Ingredient of the week: Brussels Sprouts
I hated sprouts as a child. If I’m honest they still aren’t my favourite vegetable, but I have now learned how to cook them to my liking and that when paired with the right ingredients, you can actually make them taste quite nice. They are so called Brussels sprouts because they were first cultivated in Belgium near Brussels in the 16th century, but are now grown all over the world. Unsurprisingly, as they pretty much look like miniature cabbages, they come from the same family, the brassica or cruciferous vegetable group, like kale, broccoli and cauliflower. When cooked correctly, Brussels sprouts have a crisp, dense texture with a slightly sweet taste. They are generally bright green in colour and around 2.5cm or 1 inch in diameter. They grow on thick stems with around 20-40 sprouts per stem.
Typically, Brussels sprouts only make an appearance once a year on your Christmas roast dinner and are disliked by the majority of people. This is mainly because they are very misunderstood as they are often boiled for far too long and so start to turn to mush. Also, like most brassica vegetables, contain levels of sulphur, which they start to release the longer they are cooked, causing them to smell eggy. Brussels sprouts are actually in season from the end of August to the beginning of March and so are more readily available than we realise. There is so much more you can do with a Brussels sprout than a token afterthought on a roast dinner and I hope to inspire you to use them more, as they are fairly cheap, easy to prepare and highly nutritious.
Why are they good for me?
Brussels sprouts, like other brassicas, contain high levels of both vitamin A and vitamin C. These are both vital nutrients needed to build and maintain healthy, strong bodies. Brussels sprouts are also rich in iron, needed for the production of healthy red blood cells to transport oxygen to muscles in order for them to produce energy and work effectively. They also contain high levels of folic acid, which is needed for healthy nerve formation, which is especially important for women hoping to get pregnant and in the first trimester of their pregnancy.
Furthermore, sprouts are incredibly good at detoxifying the body. The sulphur found in Brussels sprouts help to rid the body of any toxins that can cause damage. This partners with the antioxidant benefits of vitamins A and C, as well as the high levels of vitamin K, which has anti-inflammatory benefits, to help protect against cancer causing cells from developing in the body.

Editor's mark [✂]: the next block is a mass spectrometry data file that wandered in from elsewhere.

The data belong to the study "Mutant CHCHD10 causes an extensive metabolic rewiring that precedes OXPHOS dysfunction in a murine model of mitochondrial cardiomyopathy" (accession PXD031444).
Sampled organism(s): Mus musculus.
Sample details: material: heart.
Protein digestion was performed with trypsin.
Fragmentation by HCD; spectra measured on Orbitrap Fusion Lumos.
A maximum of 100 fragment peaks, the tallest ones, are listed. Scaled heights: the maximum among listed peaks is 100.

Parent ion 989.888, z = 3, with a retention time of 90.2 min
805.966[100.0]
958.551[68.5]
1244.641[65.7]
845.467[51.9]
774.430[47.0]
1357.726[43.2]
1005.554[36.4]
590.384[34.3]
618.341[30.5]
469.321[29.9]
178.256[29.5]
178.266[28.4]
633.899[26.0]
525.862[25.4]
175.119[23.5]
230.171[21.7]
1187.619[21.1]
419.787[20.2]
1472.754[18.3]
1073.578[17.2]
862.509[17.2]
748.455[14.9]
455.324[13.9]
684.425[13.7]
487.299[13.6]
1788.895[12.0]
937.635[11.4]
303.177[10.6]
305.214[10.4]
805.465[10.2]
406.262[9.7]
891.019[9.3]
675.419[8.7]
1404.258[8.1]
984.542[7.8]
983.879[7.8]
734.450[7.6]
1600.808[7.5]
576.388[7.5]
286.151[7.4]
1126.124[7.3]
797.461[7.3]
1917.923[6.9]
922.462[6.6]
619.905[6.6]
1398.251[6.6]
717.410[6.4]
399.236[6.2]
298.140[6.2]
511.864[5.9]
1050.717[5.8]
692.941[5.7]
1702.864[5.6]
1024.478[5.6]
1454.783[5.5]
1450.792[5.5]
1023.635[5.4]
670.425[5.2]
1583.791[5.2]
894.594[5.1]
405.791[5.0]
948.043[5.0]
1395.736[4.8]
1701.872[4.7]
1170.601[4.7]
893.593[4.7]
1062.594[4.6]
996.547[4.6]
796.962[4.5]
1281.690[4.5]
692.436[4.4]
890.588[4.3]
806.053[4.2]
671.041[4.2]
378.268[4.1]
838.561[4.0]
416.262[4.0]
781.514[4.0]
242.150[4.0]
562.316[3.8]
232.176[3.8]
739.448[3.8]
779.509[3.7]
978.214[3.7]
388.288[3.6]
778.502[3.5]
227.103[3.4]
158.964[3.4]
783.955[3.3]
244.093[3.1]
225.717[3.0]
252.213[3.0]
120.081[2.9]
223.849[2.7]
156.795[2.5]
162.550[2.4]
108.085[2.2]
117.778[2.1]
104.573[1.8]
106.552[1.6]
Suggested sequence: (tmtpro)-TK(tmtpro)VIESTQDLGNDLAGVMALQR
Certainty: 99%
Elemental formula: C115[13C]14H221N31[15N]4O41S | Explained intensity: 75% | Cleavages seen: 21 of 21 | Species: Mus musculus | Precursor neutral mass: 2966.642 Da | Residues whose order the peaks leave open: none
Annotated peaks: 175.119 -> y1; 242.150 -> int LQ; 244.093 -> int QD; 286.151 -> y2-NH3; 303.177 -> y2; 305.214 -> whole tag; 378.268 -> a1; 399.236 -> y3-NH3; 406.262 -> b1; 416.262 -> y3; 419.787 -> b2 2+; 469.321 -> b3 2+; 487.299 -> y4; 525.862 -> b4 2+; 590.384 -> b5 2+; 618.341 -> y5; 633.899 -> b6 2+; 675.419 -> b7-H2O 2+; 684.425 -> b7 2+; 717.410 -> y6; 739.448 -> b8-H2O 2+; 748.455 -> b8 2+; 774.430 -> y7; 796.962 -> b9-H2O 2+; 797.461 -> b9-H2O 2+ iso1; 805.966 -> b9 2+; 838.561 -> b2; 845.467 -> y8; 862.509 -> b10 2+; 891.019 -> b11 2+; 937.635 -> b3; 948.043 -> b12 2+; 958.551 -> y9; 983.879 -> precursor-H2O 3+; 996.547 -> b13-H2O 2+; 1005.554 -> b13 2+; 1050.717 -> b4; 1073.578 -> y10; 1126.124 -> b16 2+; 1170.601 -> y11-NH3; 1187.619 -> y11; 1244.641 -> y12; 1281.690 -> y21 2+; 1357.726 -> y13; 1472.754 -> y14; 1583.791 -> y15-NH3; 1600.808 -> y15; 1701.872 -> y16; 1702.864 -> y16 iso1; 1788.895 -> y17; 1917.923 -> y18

Brussels sprouts contain high levels of glucosinolates which are plant based compounds that also help with the detoxification of the body, while also having anti-inflammatory benefits. There is growing evidence to suggest that these glucosinolates work hand-in-hand with the high levels of fibre found in Brussels sprouts to benefit your gut health and potentially ease symptoms of conditions such as irritable bowel syndrome, type 2 diabetes and Crohn’s disease to name a few.
How do I prepare them?
It is a myth that you need to put a cross in the bottom of your sprouts when cooking. This actually means they cook quicker and are more likely to turn to mush. I simply slice off the top of the sprout, if they are not already prepared, when I have bought them, discard any loose leaves and either leave whole, half, or shred, depending on what the recipe calls for. To shred sprouts is really simple, all you do is slice the sprout in to quarters through the stem and then pull the leaves apart.
How do I cook them?
The traditional way to cook Brussels sprouts is to boil them, but this is the least nutritious and tasty way of doing it. The more nutritious way is to steam or saute them. They are best eaten cooked, but you can also shred them and add them raw to a salad. In my opinion the tastiest way to cook sprouts is to roast them, as they take on a more sweet and nutty taste while going crispy at the same time. Try this roasted bacon, lentil and sprout salad to see for yourself.
The quickest and easiest way to include sprouts in your diet is to stir-fry them, like in this kale and sprout stir-fry or this bacon, sprout and chestnut one. Brussels sprouts pair really well with rich, salty foods, such as bacon and soy sauce, which is why both of these ingredients feature regularly in my sprout recipes.
The cooking method for Brussels sprouts that I was most sceptical about was slow-cooking, as they really aren’t nice overcooked. However this slow-cooker maple glazed chicken, sweet potato and sprout recipe changed my mind. Sprouts also really suit sweet flavours like maple syrup, as well as more vinegary tastes such as lemon or balsamic vinegar.
I hope reading this has inspired you to try eating more sprouts and given you some ideas on how to maximise the taste of them. They still wouldn’t be my first choice when ordering out in a restaurant, but now, they also wouldn’t put me off from ordering a dish I liked the sound of if they came with it. If you are one of the few that does actually enjoy sprouts, then please share with me some of your favourite recipes. If you don’t like them, then I challenge you to try to learn to like them this year.
Thank you for reading and speak soon.